Peace at The Joiners (6/12/12)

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Peace, featured on the BBC’s and NME’s sounds of 2013 lists, played to a packed out Joiners, and proved exactly why they are a band we should all be getting excited about. Eclectic and energetic, their music certainly lifted the spirits of those attending the gig on a cold December evening.

Support came from Gabriel Bruce. Upon hearing opener ‘Sleep Paralysis’, it seemed like Bruce was going to produce a set of gloom inducing, sub-standard National songs; a result of his outrageous baratone and sleep-walking pace. However, what actually followed was an outrageously entertaining set of bombast and excellence. Bruce, whose energetic stage presence was an absolute pleasure to behold, sang his songs with a perfected tongue-in-cheek enthusiasm that would lead one to expect nothing less than to see him and his weird brand of performance on a much bigger platform in the very near future. Also, his sermon on ‘love’ was a hilarious highlight of the evening.

After making us wait in a Saharan level sell-out Joiners for what seemed like hours (causing one particularly witty fan to yell ‘you’re taking the peace’), Peace finally emerged from the crowd and came on stage to a modest amount for applause, although impressive when you consider how early the band still are in their career, with just one EP out thus far. Opening with ‘Bloodshake’, the band’s performance was faultless, with the messy Wu-Lyf-esque sound of their recorded EP transferring well to the live arena. The band themselves were endearing, nervously self-deprecating and parodying themselves in a manner that suggested they were still learning to cope with the amount of plaudits and critical merit that were they have been plastered with in recent weeks.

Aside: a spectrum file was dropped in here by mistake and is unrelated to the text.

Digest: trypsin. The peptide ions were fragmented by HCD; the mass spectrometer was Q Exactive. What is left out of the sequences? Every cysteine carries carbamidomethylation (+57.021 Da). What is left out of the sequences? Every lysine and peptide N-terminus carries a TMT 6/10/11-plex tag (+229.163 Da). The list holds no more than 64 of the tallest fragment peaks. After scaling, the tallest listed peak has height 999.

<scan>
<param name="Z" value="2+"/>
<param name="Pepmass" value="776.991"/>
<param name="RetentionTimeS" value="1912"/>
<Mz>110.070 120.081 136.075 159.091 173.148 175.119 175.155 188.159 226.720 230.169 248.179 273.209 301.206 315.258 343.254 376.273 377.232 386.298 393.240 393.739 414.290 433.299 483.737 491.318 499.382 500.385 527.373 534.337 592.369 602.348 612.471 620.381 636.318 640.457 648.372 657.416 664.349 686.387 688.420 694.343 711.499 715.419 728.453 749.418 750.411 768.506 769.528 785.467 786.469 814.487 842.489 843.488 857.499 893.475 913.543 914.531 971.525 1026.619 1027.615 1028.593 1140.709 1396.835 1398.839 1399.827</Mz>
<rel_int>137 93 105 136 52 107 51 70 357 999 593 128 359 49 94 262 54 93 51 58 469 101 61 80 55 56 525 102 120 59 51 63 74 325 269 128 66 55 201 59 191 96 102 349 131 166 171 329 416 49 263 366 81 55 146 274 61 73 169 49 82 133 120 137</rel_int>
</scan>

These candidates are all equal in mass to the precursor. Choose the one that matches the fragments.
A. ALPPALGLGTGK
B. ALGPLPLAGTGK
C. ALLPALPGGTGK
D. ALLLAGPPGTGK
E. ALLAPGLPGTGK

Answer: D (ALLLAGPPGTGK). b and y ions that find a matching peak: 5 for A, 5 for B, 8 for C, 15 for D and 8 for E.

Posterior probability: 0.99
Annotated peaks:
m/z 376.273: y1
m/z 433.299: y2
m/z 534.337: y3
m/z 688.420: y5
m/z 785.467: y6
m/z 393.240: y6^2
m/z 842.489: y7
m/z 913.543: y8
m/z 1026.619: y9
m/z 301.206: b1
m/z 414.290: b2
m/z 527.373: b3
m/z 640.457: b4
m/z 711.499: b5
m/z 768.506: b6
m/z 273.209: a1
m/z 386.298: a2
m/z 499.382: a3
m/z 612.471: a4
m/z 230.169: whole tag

The gig never fell flat at any point, with each song being received as if the band had been around for years. ‘California Daze’ was a gentle ballad, performed with care and expertise, ‘Wraith’ was a catchy sing-along anthem destined to become a festival standard and ‘Ocean’s Eye’ was sung with attitude and swagger reminiscent of The Stone Roses. The highlight of the night was undoubtedly ‘1998’, the ten-minute behemoth of a song that possesses all the grandeur and variation a song of that length should possess. If the band have the ability to produce songs like this, then their place of the Sound of 2013 list and their title of ‘the future of indie’ is more than warranted.

The only issue was that, given the bands position as a relatively new outfit with barely any released material, their set did seem a little short, especially given the wait before. While short, it was definitely to the point, the stage invasion at the end finishing the set on a high.
Peace are definitely THE band to watch for next year. Their EP Delicious was delivered with conviction and precision and has given us a taste of what to expected. If this show was anything to go by, don’t expect them to be playing small venues for long.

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